6. The maternal grandfather of Bhoga Pitamber was one Candas. He appears to have left three sons, viz., Iswardas Candas, Hullochandas Candas, and Damodhardas Candas, and two daughters, namely, Casibai and the said Jamnabai. Iswardas Candas left two sons, Narrotumdas and Purshotamdas. Narrotumdas Iswardas left a son, Gordhandas Narrotumdas, and Purshotamdas Iswardas left a son, the caveator, Mathuradas Purshotamdas. Hullochandas Candas left two sons, Lackmidas and Harkisondas, the latter being the caveator first above named. Lackmidas Hullochandas left five sons, Achratlal, Muggonlal, Pohonchabai, Lalbai, and Nanabai, who are not in any way party to these proceedings. Damodhardas Candas left a son, Dulabdas, who in the petition of his son (the said Ganpatlal) is stated to be living at Cambay, and to be of the age of seventy years. Casibai, one of the two daughters of Candas, was the mother of the above-named deponent Motilal Damodhar. The other daughter of the same Candas was the said Jamnabai, the mother of Bhoga Pitamber. The application of Jaikisondas Gopaldas is thus, it will be seen, opposed by the caveat of a first cousin of Bhoga Pitamber through the mother of the latter, namely, Harkisondas Hullochandas, and of a first cousin once removed of the said Bhoga Pitamber, also through the mother of the latter, namely, Mathuradas Purshotamdas, and these two caveats are supported by the affidavit of Motilal Damodhar (also a first cousin of Bhoga Pitamber through the mother of the latter), and by Ganpatlal Dulabdas (a first cousin once removed). As to the property left by Nathibai, it consisted, according to the affidavit of the applicant, of cash, ornaments, jewels, and furniture of the value of Rs. 3,500, and outstanding claims amounting to Rs. 2,000. According to the caveators' affidavit, Bhoga Pitamber (who in his lifetime was in the service of a Khoja as Metha), left property at his death, consisting of moveables of the value of about Rs. 10,000), and a house at Cambay of the value of upwards of Rs. 1,000, and his widow Nathibai, upon his death, possessed herself of the moveable property left by him in Bombay and spent about Rs. 4,000 in funeral and charitable ceremonies performed on and after his death. The same affidavit also states that the moveable property left by Nathibai was a portion of the property left by her deceased husband, and which came to her hands at his death, and that she did not leave any peculiar separate or self-acquired property. It does not seem to be disputed between the applicant and the caveators that the moveable property, of which Nathibai died possessed, had, in fact, come to her from her husband, whether, as the applicant says, partly by inheritance, and partly by a sort of gift by the husband in contemplation of death, or, as the caveators say, wholly by title of inheritance. It is not necessary to consider whether Nathibai had the right to expend so large a portion, as she seems to have done, of the property coming to her from her husband; the question here is only as to the rights of the parties in respect of what has remained. Nor is it necessary to discuss the question whether property coming to a widow by inheritance from her husband is or is not in the strict sense of the word stridhan. It appears to be quite settled [see Mussumat Thakoor Deyhee v. Rai Baluk Ram 11 Moo Ind. Ap. 139, Bhugwandeen Doobey v. Myna Baee 11 Moo Ind. Ap. 487, and Vijiarangam v. Lakshuman 8 Bom. H.C. Rep. 244 that property derived by a childless widow by gift or inheritance from her husband passes, or at any rate so much of it as remains, passes, on her death, to the heirs of her husband, and not to her own blood, except in the case of a widow who had been married to her deceased husband in some other than one of the four approved or more reputable forms of marriage. The parties in the present case belong to that section of the Vania caste called Nagar Vissa Vanias, and are reputed to belong to the Vaisa or third of the original four great sub-divisions of the Hindu race. The applicant in his original affidavit says nothing about the form of marriage by which Nathibai was united to Bhoga Pitamber. The caveators, in their affidavit, however, allege that 'according to the immemorial and universal custom of the Nagar Vissa Vania caste, all the property left by a childless widow, and acquired by her from her husband and from any relation of her husband, or from any or either of them, belongs at her death to the heirs and next of kin, according to Hindu Law, of her deceased husband.' The applicant's affidavit in reply alleges that Bhoga Pitamber before his death made a gift of all his property to his wife, the said Nathibai, and that the property left by the said Nathibai consists of her separate property, and, further, that amongst the members of the Nagar Vissa Vania caste one form of marriage only prevails; that according to the best of the deponent's knowledge, information, and belief, that form of marriage is the Asura form, and that according to that form Nathibai was married to Bhoga Pitamber.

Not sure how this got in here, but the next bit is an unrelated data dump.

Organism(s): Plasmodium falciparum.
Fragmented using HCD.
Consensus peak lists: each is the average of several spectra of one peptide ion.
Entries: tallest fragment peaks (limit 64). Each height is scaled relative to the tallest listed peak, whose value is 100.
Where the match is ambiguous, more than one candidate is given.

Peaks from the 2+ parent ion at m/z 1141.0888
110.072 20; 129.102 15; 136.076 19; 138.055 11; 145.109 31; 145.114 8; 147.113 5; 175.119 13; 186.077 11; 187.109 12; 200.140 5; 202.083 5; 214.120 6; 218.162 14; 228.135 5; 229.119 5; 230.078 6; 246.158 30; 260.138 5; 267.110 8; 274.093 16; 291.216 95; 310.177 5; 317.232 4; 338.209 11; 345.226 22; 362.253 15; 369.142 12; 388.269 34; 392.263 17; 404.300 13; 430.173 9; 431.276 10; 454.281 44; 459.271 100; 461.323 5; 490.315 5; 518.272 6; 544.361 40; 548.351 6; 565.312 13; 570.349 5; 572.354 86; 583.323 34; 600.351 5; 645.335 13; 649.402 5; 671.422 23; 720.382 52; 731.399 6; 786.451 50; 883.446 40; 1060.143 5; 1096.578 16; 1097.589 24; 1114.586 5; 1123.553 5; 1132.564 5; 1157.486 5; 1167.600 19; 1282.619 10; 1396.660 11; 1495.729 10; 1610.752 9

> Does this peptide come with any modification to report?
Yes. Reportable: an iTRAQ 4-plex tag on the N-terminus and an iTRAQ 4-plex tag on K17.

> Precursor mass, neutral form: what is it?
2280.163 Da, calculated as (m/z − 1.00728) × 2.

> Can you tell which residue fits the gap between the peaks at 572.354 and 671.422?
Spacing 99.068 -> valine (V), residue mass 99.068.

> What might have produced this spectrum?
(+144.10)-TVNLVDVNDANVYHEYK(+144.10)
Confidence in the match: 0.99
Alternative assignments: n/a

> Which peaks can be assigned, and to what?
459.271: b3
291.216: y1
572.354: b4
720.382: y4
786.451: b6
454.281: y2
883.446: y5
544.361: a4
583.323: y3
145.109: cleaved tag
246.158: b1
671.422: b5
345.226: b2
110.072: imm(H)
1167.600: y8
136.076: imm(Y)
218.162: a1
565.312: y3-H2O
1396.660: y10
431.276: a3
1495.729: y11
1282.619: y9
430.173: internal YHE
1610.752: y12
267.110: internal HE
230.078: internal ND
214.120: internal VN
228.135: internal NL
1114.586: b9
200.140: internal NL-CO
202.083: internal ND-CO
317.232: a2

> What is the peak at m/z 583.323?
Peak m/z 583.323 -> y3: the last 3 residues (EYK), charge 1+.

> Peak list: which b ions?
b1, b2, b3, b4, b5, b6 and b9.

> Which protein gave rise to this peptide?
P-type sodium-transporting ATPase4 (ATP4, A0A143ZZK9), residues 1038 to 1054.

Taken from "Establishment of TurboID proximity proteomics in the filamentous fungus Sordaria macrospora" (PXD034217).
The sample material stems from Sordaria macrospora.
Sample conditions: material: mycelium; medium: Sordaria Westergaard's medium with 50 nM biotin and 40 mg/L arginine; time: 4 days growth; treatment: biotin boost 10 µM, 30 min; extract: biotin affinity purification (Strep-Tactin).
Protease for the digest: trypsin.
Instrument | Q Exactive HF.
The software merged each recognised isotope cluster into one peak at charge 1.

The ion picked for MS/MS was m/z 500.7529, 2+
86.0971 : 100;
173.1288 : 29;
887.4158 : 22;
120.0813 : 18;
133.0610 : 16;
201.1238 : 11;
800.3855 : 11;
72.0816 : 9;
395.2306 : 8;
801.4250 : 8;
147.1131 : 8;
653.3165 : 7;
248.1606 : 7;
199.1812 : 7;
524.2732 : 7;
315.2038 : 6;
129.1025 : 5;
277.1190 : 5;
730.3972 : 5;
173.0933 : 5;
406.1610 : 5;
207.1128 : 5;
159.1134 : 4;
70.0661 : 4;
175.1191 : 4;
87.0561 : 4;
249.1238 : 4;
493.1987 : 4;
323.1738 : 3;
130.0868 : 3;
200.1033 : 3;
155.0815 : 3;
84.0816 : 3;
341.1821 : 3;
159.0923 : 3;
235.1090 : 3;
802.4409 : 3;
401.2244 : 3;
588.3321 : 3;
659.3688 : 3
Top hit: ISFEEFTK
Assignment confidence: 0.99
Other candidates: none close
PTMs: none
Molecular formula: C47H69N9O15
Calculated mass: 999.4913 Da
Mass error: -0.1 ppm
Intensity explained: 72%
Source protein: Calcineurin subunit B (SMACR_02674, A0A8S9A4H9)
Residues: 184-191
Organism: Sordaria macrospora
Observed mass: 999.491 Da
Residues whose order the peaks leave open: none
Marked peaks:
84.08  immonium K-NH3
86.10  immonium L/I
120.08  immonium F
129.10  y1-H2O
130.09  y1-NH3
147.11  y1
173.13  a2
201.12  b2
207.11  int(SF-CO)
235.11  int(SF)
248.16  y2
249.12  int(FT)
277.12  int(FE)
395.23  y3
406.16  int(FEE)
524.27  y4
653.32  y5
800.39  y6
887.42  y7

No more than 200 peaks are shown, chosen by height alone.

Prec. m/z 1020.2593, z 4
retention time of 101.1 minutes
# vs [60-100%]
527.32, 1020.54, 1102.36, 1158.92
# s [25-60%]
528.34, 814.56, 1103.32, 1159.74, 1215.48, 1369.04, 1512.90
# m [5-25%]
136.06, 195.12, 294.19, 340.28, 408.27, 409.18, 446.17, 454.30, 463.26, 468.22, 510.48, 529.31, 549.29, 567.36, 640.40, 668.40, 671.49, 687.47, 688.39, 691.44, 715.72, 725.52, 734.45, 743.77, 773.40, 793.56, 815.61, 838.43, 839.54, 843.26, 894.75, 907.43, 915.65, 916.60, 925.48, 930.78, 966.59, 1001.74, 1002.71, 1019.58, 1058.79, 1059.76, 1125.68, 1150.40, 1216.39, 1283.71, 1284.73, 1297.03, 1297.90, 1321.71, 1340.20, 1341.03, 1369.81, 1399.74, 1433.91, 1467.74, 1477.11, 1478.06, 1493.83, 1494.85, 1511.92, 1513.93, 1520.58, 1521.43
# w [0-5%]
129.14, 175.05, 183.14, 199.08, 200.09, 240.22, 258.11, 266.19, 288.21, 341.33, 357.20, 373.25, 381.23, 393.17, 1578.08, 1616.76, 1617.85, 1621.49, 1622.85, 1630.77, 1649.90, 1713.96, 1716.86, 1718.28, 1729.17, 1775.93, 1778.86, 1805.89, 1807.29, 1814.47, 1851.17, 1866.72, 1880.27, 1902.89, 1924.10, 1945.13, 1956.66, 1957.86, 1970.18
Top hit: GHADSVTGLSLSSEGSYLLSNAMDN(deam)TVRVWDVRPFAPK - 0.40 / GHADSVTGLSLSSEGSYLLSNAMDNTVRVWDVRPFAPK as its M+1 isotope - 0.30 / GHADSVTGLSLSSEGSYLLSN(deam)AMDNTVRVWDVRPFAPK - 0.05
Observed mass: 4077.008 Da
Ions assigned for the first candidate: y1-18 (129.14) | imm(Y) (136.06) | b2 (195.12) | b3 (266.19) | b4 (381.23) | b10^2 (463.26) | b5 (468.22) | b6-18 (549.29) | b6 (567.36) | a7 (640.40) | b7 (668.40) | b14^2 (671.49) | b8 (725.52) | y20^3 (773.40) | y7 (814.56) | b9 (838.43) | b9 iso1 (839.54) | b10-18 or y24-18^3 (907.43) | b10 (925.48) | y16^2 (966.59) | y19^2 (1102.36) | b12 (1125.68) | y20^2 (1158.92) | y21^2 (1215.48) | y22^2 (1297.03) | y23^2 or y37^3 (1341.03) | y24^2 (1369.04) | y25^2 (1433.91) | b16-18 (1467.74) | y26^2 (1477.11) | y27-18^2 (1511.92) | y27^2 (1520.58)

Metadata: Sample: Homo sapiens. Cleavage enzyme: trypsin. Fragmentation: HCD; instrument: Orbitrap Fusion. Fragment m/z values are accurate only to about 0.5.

7. The essential characteristic of the Asura form of marriage appears to be the giving of money or presents by the bridegroom or his family to the father or parental kinsmen of the bride, or, in fact, a sale of the girl by her father or other relation having the disposal of her in marriage in consideration of money or money's worth paid to them by the intended husband or his family. In Manu it is described thus: 'When the bridegroom having given as much wealth as he can afford to the father and parental kinsmen and to the damsel herself takes her voluntarily as his bride, that marriage is called Asura,' and by Yajnavalkya, an 'Asura marriage is contracted by receiving property from the bridegroom.' In Steele's Summary, p. 31, under the title 'Marriage' 'Usoor (or Asura) is where the girl is taken in exchange for wealth and married. This species is peculiar to the Vaisa and Sudra castes. The sale of a girl in marriage is forbidden.'